Even a tropical storm did not slow the hungry making their way to Trinity Cafe.
Ragged and bowed under backpacks, the lucky ones held half-sprung umbrellas or wore cheap plastic ponchos against this week's spitting sky. They started gathering outside the squat building on an ugly Tampa street hours before the midday meal would be served, leaning in to the warm inside smells of baking chicken and hot, spicy soup.
This place is a savior. It's also a problem for the neighborhood in which it sits. This is a city's dilemma under the radar — much like the population served by Trinity Cafe.
But start with this: If you happen to believe in the high concept of God's work, this is probably close. Anyone who shows up hungry gets a free hot meal served at a table with conversation and iced tea tumblers always refilled. Aproned volunteers juggle steaming trays and talk with people they would never have otherwise met. Close to 300 show up daily — men, women and sometimes kids.
Trinity Cafe faces hardscrabble Nebraska Avenue. Behind it is a neighborhood called V.M. Ybor, just north of the Ybor most people know. It's a scrappy community of historic bungalows now burglar-barred, with others restored to glory, an old city neighborhood with good bones. This is not high-end South Tampa, to be sure, or even the nearby Heights neighborhoods flourishing lately, but a place with promise.
Neighbors say the cafe's clientele can mean washing urine off your porch and sometimes discovering trash and worse in your yard. It can mean people hanging out and drinking on your streets. Maybe you could argue this was already an urban core neighborhood before Trinity moved in, but seriously, would you want this in your back yard?
And so the dilemma: a place doing nothing but good, and some neighbors suffering for it.
The problem is what happens on surrounding streets after Trinity closes up shop and some of its patrons wander, says Tampa City Council member Frank Reddick, whose V.M. Ybor constituents regularly send him photo evidence of garbage and even feces. "Trinity has done just about anything they can do to clean up the place," he says. "But it's difficult once they stop feeding people.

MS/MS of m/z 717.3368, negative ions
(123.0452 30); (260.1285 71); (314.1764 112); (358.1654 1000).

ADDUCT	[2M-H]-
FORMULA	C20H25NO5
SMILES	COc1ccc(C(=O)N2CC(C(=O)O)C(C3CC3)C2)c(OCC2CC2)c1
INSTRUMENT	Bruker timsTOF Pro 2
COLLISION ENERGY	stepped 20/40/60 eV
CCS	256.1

"They have tried to work with the neighborhood," Reddick said. "It's just an ongoing problem."
Mandy Cloninger, Trinity's executive director, says it's a problem in need of communitywide answers.
As in — and as always, when we're talking about the thorny problem of homelessness — housing.
And paying for it.
Here is her math: One thousand beds available here nightly still leave 800 people unsheltered. If it costs $40,000 to provide a homeless person with a place to live, it's two to three times that for emergency room health care, plus police, jail and court costs.
Meanwhile, one in seven people go hungry and one in four are kids. The shelves at Trinity that quickly empty of donated children's books are proof of this.
The cafe tries to be a good neighbor. Diners are asked to leave the area after their meal. Volunteers clean up the property and surrounding area, and every second Saturday of the month, they do a neighborhood cleanup. And beyond just feeding people, Trinity brings in services to help them connect to jobs and mental health care, among other things.
The answer? "I wish I knew," sighs program director Cindy Davis.
This was interesting: Cloninger says she welcomes a day when shelters, soup kitchens and places like this can close. Because if there wasn't so much need out there, there wouldn't be long lines of the homeless and hungry waiting at the doors to Trinity Cafe.
Contact Sue Carlton at firstname.lastname@example.org.